Of course, Jews do this every day in Israel itself, and no one there would dream of launching the "self-hating" bomb. Only abroad, where any deviance from the Likud line is viewed as treason (largely thanks to AIPAC propaganda) can right-wingers get away with such disingenuous psychobabble.

Do you have any evidence of this propaganda? A scanned leaflet perhaps, or a youtube clip of a commercial?
Quote:

Originally Posted by Lemon Sorbet (Post 106413)
I donít understand this analogy and how you got there. Mother Theresa was revered because she tirelessly acted on behalf of her beliefs (motivations). Motivations do matter. If she was seemingly doing good deeds but we suspect she had ulterior motives, then it would radically change our perceptions of her and instigate a re-review her actions. Also, most of the people who are making the coordinated attacks on Chas Freeman (and yes, thereís no denying the coordination) are journalists, and it seems to me that the first thing journalists have to do is establish credibility on the subject on which they write. I donít think these writers realize that most them have lost credibility on the subject of the middle east to much of the thinking folks in U.S., so when they now are attacking Freeman on China itís quite difficult to see it as anything else than a change in tactics in their fight against his ďradicalĒ view that Israel has to take a different approach. I will buy yours and Conner Clarke's argument that allegations can still be true regardless of motives and needs to be checked out, but please donít even try to deny that motivations donít matter and that there is not a coordinated campaign against Chas Freeman a la Jimmy Carter, the smearing of whom enraged me because I think Jimmy Carter is an incredibly decent man whoís spent the entirety of his post-presidency doing nothing but good for man-kind such as building homes for the poor and trying to stop genocides.

Motivations don't matter, your confusion notwithstanding. You can tirelessly act on behalf of other people and advance an argument that birth control is immoral (as in the previous analogy) or any other wrong argument and you will still be wrong. If you're trying to claim that Freeman's alleged emails are forgeries then go ahead, but otherwise "credibility" isn't relevant. I'm going to take advantage of your double negative command and not even try to deny that there isn't a coordinated attack against Freeman. There's no evidence of any such coordination so I'd have to be a paranoid nut to deny its absence.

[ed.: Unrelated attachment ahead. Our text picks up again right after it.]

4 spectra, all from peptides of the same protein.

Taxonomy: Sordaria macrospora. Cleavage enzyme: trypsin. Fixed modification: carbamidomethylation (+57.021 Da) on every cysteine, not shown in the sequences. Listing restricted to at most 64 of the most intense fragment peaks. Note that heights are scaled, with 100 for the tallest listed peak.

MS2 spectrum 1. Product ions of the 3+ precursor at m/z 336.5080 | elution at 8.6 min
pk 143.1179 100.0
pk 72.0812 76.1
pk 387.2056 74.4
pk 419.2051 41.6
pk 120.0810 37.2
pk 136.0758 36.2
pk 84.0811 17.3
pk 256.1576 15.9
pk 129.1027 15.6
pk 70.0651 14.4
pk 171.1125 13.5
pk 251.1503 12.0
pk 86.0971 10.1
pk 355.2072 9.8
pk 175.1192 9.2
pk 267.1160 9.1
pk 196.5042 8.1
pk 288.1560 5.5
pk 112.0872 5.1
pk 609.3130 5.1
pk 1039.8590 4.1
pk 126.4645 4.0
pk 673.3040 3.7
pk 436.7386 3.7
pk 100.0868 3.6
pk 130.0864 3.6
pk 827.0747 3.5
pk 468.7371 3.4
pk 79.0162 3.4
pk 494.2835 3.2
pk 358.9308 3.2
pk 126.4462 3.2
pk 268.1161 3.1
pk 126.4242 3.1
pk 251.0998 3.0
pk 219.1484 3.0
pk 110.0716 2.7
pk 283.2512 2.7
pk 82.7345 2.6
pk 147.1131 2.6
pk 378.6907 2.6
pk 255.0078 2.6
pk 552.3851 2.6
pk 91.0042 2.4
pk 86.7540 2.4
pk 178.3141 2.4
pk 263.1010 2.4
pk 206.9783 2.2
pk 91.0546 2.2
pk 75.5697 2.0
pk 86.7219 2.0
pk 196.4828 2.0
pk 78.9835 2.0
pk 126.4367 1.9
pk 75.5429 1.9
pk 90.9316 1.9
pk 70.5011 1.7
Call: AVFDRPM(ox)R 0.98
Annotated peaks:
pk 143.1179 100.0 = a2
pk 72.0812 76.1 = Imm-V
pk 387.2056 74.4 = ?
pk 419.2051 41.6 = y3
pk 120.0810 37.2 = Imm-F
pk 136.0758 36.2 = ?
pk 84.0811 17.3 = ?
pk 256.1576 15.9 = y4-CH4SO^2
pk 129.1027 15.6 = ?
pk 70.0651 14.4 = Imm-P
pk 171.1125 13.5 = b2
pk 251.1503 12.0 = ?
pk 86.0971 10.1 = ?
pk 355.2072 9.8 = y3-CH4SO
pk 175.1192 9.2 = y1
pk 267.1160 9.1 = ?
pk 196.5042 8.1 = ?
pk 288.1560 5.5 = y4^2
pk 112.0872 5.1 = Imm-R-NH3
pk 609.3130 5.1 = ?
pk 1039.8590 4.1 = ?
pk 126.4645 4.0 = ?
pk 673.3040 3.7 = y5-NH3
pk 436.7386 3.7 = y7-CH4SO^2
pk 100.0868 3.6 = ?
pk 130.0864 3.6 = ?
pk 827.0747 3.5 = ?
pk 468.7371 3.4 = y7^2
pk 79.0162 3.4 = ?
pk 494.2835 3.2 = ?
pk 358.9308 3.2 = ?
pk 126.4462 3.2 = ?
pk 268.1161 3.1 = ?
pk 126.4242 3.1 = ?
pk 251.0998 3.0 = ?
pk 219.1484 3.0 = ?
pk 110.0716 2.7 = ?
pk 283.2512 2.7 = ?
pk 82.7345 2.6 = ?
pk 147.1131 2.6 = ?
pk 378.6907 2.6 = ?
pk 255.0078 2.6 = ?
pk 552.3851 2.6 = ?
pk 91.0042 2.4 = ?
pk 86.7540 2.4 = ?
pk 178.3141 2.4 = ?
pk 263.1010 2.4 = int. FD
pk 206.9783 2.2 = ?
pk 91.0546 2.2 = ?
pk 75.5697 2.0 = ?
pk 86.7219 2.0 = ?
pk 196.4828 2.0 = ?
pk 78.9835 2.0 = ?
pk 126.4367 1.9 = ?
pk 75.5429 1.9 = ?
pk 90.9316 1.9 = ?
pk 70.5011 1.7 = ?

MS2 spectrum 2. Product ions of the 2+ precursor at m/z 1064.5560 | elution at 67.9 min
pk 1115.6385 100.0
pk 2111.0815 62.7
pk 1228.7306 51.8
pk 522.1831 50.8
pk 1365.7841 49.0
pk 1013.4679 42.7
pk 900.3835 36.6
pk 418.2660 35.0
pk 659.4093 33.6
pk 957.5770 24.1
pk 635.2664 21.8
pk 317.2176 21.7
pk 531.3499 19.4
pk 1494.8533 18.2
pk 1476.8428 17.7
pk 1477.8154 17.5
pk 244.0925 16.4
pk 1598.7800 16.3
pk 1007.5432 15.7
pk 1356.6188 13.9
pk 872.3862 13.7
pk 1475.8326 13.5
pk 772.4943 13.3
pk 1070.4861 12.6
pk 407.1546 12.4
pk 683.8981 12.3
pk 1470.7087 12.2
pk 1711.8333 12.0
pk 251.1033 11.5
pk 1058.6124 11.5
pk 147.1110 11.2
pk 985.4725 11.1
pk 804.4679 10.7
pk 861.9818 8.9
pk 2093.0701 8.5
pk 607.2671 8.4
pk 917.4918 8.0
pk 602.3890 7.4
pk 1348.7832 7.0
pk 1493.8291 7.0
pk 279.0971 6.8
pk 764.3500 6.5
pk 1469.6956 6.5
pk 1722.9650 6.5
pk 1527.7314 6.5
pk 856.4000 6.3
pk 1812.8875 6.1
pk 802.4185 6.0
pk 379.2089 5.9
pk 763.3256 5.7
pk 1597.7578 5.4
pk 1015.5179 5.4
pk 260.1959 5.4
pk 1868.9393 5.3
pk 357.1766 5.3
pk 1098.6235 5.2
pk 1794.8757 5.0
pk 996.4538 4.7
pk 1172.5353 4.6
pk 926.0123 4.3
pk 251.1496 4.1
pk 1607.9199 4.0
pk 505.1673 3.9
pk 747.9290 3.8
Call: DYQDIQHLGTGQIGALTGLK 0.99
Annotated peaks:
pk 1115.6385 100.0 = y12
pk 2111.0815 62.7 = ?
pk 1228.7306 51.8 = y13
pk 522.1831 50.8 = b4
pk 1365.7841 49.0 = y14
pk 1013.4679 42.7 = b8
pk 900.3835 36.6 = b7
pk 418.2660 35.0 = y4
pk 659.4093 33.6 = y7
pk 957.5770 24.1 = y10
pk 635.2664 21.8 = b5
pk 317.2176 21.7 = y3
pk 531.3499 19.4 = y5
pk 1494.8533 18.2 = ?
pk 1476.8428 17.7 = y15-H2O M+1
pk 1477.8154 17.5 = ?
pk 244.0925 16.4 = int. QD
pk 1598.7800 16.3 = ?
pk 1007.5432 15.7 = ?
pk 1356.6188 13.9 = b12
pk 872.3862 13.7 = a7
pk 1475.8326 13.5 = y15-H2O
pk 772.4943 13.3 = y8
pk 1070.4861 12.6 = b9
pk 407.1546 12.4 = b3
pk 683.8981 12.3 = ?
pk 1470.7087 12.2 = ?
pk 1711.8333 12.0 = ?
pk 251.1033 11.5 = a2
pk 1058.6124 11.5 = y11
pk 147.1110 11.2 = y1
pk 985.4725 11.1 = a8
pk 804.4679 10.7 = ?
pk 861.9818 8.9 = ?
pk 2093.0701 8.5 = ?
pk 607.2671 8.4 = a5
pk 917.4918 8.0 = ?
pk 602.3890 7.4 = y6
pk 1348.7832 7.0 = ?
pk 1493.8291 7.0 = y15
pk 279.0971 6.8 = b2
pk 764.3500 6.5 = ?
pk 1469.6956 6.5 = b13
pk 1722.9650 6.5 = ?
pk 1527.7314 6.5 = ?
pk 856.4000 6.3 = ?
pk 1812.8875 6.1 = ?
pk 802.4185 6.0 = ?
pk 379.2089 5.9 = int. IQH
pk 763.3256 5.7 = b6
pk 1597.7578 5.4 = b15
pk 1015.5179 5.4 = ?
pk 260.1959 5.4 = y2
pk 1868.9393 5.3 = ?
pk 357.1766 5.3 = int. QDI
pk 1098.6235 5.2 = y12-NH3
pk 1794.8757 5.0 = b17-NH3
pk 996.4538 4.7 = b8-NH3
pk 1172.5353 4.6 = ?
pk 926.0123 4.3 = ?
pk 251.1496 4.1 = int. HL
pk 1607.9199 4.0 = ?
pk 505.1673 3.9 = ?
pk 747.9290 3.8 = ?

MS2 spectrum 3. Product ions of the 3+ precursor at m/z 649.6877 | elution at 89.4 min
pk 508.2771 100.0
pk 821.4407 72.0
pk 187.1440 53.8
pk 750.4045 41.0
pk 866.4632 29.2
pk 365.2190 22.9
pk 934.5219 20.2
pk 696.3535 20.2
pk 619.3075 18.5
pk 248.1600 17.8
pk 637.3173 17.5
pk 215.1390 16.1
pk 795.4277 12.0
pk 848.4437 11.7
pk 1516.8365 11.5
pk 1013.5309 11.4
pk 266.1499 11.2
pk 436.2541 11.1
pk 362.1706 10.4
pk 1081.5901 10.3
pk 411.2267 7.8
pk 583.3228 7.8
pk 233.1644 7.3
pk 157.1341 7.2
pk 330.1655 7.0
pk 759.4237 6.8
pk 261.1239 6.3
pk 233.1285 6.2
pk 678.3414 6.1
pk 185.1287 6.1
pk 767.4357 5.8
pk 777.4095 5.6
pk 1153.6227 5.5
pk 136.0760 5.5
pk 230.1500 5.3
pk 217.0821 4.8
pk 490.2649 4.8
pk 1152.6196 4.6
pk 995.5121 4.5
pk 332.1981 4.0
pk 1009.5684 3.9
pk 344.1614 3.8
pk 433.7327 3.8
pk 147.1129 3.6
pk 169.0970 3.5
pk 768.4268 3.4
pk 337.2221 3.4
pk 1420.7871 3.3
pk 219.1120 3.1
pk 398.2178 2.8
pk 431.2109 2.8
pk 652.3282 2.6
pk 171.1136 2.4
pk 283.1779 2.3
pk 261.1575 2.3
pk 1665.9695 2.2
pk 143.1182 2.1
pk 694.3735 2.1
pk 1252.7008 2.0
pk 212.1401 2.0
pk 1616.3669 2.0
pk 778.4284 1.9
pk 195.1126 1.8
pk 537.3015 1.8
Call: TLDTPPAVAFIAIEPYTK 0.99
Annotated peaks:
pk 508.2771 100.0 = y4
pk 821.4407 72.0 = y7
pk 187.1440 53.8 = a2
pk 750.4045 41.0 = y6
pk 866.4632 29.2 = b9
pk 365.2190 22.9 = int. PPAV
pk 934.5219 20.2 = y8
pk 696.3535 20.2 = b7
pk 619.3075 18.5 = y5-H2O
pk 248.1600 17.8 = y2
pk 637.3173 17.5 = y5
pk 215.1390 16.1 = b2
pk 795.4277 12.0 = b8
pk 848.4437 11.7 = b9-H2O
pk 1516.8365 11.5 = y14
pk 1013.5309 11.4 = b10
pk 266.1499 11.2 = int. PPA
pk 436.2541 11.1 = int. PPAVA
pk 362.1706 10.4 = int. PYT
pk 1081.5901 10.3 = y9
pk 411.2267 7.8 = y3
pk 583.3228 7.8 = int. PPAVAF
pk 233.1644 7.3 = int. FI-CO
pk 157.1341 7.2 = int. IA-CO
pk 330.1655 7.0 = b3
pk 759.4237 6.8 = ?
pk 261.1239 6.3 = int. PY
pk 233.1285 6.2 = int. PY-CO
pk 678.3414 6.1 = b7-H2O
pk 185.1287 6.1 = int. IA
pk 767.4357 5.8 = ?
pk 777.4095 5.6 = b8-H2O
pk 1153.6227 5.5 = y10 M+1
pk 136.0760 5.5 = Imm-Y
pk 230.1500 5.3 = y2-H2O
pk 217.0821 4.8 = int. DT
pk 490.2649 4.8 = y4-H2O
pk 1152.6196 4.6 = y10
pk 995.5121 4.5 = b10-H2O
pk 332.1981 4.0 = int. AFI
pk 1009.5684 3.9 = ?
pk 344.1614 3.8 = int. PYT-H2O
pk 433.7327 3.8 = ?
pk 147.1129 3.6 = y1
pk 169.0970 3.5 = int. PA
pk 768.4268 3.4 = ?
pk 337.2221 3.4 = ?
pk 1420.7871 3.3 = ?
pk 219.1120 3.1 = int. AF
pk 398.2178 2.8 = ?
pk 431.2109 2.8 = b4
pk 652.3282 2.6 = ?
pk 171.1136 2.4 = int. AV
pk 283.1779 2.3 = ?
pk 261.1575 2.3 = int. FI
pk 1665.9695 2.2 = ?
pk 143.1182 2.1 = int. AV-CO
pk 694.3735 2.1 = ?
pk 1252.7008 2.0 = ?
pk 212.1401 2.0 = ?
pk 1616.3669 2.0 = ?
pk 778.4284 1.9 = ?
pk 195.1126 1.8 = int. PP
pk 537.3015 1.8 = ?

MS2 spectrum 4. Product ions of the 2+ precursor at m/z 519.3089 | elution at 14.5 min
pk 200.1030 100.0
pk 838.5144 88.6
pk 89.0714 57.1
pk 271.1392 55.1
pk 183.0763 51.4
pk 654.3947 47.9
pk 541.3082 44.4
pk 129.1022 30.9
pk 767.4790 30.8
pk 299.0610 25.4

bjkeefe 03-10-2009 05:00 PM

Re: The Curious Case of Chas Freeman
 
Quote:

Originally Posted by Joel_Cairo (Post 106377)

LOL! You know me well. Nonetheless, I came to this thread to register my objection, and register it I shall.

Attn Brian Beutler:

You're far from the only one who does this, (e.g., e.g.) but please.

As has been noted elsewhere:

Quote:

Among my many pet peeves is people saying "the proof is in the pudding."

The correct saying is "the proof of the pudding is the eating." The common misquote doesn't even make sense, unless you're talking about about a mathematical paper buried in the dessert.

According to bartleby.com, the (correct) quote's source is:

Quote:

Miguel de Cervantes Saavedra (1547-1616)
QUOTATION: The proof of the pudding is the eating.
ATTRIBUTION: Don Quixote.
Thank you.

gwlaw99 03-10-2009 05:06 PM

Re: Saudi Arabia and China
 
Quote:

Originally Posted by AemJeff (Post 106389)